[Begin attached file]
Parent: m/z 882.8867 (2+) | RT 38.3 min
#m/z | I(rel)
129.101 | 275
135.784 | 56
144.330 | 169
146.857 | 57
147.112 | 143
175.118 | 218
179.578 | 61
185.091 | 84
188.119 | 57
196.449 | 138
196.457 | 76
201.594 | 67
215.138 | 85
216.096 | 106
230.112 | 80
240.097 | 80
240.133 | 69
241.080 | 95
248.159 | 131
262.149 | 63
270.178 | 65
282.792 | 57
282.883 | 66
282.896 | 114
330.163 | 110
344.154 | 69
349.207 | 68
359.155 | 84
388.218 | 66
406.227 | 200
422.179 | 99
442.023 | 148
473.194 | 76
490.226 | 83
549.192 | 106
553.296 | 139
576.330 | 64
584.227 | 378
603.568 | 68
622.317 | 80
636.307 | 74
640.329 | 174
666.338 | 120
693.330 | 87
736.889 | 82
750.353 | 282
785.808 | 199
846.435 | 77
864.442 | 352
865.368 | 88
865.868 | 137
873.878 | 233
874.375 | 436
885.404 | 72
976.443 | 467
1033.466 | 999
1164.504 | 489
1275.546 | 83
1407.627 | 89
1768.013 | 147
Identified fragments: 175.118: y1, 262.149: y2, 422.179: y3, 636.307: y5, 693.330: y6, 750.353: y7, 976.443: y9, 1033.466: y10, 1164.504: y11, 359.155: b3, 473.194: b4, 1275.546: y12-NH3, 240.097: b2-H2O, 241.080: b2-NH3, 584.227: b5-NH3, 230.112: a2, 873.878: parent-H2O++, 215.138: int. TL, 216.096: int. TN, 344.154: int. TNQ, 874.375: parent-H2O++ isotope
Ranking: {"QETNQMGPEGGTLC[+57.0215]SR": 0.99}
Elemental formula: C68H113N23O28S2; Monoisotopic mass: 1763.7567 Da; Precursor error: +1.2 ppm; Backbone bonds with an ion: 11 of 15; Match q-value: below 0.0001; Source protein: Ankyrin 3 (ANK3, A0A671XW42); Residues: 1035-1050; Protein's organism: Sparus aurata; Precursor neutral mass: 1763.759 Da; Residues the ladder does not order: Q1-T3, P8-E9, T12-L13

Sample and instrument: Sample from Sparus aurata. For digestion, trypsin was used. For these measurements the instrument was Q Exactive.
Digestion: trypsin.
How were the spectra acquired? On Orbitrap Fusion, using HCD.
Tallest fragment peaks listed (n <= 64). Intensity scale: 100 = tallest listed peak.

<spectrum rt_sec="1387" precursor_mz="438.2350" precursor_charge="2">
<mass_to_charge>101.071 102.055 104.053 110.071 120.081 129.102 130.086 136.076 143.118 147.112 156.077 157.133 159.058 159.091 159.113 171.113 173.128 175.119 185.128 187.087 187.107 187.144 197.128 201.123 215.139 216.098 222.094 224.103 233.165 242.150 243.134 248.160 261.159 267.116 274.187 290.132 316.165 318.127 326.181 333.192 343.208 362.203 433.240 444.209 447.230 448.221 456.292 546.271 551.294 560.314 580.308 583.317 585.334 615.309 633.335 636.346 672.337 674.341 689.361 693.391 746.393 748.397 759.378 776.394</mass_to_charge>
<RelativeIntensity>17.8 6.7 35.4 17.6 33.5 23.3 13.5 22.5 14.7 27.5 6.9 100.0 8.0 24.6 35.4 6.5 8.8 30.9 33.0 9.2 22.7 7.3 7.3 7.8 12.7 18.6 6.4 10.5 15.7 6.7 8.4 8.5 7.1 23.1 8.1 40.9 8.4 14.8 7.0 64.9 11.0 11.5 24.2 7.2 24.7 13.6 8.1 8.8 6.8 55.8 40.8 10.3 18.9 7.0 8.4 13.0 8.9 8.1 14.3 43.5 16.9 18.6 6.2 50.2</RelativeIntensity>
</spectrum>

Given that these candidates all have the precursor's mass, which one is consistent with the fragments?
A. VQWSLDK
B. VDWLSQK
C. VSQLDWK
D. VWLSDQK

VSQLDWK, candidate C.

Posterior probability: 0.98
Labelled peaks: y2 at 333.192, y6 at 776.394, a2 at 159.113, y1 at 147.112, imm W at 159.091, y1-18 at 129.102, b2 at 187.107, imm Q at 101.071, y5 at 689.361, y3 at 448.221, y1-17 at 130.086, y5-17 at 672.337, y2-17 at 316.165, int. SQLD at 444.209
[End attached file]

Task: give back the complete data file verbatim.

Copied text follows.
Parent: m/z 882.8867 (2+) | RT 38.3 min
#m/z | I(rel)
129.101 | 275
135.784 | 56
144.330 | 169
146.857 | 57
147.112 | 143
175.118 | 218
179.578 | 61
185.091 | 84
188.119 | 57
196.449 | 138
196.457 | 76
201.594 | 67
215.138 | 85
216.096 | 106
230.112 | 80
240.097 | 80
240.133 | 69
241.080 | 95
248.159 | 131
262.149 | 63
270.178 | 65
282.792 | 57
282.883 | 66
282.896 | 114
330.163 | 110
344.154 | 69
349.207 | 68
359.155 | 84
388.218 | 66
406.227 | 200
422.179 | 99
442.023 | 148
473.194 | 76
490.226 | 83
549.192 | 106
553.296 | 139
576.330 | 64
584.227 | 378
603.568 | 68
622.317 | 80
636.307 | 74
640.329 | 174
666.338 | 120
693.330 | 87
736.889 | 82
750.353 | 282
785.808 | 199
846.435 | 77
864.442 | 352
865.368 | 88
865.868 | 137
873.878 | 233
874.375 | 436
885.404 | 72
976.443 | 467
1033.466 | 999
1164.504 | 489
1275.546 | 83
1407.627 | 89
1768.013 | 147
Identified fragments: 175.118: y1, 262.149: y2, 422.179: y3, 636.307: y5, 693.330: y6, 750.353: y7, 976.443: y9, 1033.466: y10, 1164.504: y11, 359.155: b3, 473.194: b4, 1275.546: y12-NH3, 240.097: b2-H2O, 241.080: b2-NH3, 584.227: b5-NH3, 230.112: a2, 873.878: parent-H2O++, 215.138: int. TL, 216.096: int. TN, 344.154: int. TNQ, 874.375: parent-H2O++ isotope
Ranking: {"QETNQMGPEGGTLC[+57.0215]SR": 0.99}
Elemental formula: C68H113N23O28S2; Monoisotopic mass: 1763.7567 Da; Precursor error: +1.2 ppm; Backbone bonds with an ion: 11 of 15; Match q-value: below 0.0001; Source protein: Ankyrin 3 (ANK3, A0A671XW42); Residues: 1035-1050; Protein's organism: Sparus aurata; Precursor neutral mass: 1763.759 Da; Residues the ladder does not order: Q1-T3, P8-E9, T12-L13

Sample and instrument: Sample from Sparus aurata. For digestion, trypsin was used. For these measurements the instrument was Q Exactive.
Digestion: trypsin.
How were the spectra acquired? On Orbitrap Fusion, using HCD.
Tallest fragment peaks listed (n <= 64). Intensity scale: 100 = tallest listed peak.

<spectrum rt_sec="1387" precursor_mz="438.2350" precursor_charge="2">
<mass_to_charge>101.071 102.055 104.053 110.071 120.081 129.102 130.086 136.076 143.118 147.112 156.077 157.133 159.058 159.091 159.113 171.113 173.128 175.119 185.128 187.087 187.107 187.144 197.128 201.123 215.139 216.098 222.094 224.103 233.165 242.150 243.134 248.160 261.159 267.116 274.187 290.132 316.165 318.127 326.181 333.192 343.208 362.203 433.240 444.209 447.230 448.221 456.292 546.271 551.294 560.314 580.308 583.317 585.334 615.309 633.335 636.346 672.337 674.341 689.361 693.391 746.393 748.397 759.378 776.394</mass_to_charge>
<RelativeIntensity>17.8 6.7 35.4 17.6 33.5 23.3 13.5 22.5 14.7 27.5 6.9 100.0 8.0 24.6 35.4 6.5 8.8 30.9 33.0 9.2 22.7 7.3 7.3 7.8 12.7 18.6 6.4 10.5 15.7 6.7 8.4 8.5 7.1 23.1 8.1 40.9 8.4 14.8 7.0 64.9 11.0 11.5 24.2 7.2 24.7 13.6 8.1 8.8 6.8 55.8 40.8 10.3 18.9 7.0 8.4 13.0 8.9 8.1 14.3 43.5 16.9 18.6 6.2 50.2</RelativeIntensity>
</spectrum>

Given that these candidates all have the precursor's mass, which one is consistent with the fragments?
A. VQWSLDK
B. VDWLSQK
C. VSQLDWK
D. VWLSDQK

VSQLDWK, candidate C.

Posterior probability: 0.98
Labelled peaks: y2 at 333.192, y6 at 776.394, a2 at 159.113, y1 at 147.112, imm W at 159.091, y1-18 at 129.102, b2 at 187.107, imm Q at 101.071, y5 at 689.361, y3 at 448.221, y1-17 at 130.086, y5-17 at 672.337, y2-17 at 316.165, int. SQLD at 444.209